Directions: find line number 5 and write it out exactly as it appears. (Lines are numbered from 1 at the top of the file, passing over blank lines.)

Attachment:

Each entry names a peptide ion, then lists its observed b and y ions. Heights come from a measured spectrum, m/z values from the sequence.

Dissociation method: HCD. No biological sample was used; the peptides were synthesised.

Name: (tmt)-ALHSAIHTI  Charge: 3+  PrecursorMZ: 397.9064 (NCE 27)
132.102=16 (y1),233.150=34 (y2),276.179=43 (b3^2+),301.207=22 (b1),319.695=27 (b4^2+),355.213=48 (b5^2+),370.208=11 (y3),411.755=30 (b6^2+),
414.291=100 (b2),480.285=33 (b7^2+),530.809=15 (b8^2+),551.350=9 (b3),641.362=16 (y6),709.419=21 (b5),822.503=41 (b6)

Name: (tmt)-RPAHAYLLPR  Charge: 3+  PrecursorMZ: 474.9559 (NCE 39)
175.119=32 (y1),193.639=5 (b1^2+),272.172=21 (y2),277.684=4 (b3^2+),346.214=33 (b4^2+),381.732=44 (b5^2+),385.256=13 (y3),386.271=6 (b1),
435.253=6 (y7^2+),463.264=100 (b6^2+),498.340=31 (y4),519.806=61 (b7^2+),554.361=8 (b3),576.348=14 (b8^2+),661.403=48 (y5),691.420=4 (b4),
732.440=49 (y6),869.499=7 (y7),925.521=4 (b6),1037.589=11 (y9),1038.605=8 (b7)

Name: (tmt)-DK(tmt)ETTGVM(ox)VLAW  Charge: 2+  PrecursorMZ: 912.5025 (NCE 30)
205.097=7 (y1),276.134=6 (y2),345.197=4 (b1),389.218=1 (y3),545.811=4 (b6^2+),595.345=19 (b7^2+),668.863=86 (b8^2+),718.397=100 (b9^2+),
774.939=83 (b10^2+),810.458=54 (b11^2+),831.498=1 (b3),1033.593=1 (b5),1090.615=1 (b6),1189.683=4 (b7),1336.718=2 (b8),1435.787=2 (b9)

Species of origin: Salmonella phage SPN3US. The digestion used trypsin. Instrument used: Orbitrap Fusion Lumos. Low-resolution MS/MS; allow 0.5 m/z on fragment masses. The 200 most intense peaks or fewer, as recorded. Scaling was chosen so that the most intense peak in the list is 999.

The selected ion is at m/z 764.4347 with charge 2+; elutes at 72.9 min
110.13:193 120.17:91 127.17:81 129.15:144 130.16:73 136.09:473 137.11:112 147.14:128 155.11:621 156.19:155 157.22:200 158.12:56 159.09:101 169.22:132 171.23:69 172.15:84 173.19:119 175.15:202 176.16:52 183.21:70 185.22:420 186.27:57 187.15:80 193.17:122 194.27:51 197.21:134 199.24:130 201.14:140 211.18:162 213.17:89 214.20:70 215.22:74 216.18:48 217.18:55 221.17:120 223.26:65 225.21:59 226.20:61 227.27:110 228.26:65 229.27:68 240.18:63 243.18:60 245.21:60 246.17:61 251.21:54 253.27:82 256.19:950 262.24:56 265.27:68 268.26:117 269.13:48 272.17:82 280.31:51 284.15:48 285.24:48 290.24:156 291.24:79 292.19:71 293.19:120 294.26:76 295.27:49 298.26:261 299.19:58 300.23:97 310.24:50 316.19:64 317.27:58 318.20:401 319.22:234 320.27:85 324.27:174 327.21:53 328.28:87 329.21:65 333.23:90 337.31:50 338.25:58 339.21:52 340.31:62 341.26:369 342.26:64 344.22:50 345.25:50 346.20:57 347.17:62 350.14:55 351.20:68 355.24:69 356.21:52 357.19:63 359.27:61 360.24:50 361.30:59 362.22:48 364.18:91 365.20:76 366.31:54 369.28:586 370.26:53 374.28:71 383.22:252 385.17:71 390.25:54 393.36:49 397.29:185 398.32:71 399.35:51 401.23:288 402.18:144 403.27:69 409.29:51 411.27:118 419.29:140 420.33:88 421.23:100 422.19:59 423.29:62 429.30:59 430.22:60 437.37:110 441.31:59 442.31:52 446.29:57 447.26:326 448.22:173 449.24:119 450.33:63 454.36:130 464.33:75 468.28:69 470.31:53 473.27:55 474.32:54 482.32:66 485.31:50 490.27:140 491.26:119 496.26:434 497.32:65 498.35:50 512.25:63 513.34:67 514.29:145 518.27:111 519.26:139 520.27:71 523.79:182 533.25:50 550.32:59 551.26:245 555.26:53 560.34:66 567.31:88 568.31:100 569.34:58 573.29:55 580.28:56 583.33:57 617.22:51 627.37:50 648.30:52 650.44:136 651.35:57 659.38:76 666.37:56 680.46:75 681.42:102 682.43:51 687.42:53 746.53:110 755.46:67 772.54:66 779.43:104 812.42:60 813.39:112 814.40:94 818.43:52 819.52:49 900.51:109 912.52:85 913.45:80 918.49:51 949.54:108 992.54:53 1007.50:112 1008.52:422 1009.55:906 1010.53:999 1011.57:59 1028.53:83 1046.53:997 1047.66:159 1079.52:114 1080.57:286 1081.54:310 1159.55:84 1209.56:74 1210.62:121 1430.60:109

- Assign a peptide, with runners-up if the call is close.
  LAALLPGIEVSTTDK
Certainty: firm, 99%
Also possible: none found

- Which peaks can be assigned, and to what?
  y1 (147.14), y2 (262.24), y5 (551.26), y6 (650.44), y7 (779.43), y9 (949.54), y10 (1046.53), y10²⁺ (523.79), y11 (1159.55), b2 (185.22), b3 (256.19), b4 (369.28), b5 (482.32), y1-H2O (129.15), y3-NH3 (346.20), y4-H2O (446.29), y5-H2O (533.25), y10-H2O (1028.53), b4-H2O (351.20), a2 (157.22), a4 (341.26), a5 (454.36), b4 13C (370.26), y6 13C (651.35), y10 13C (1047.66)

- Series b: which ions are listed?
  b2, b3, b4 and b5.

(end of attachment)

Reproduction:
414.291=100 (b2),480.285=33 (b7^2+),530.809=15 (b8^2+),551.350=9 (b3),641.362=16 (y6),709.419=21 (b5),822.503=41 (b6)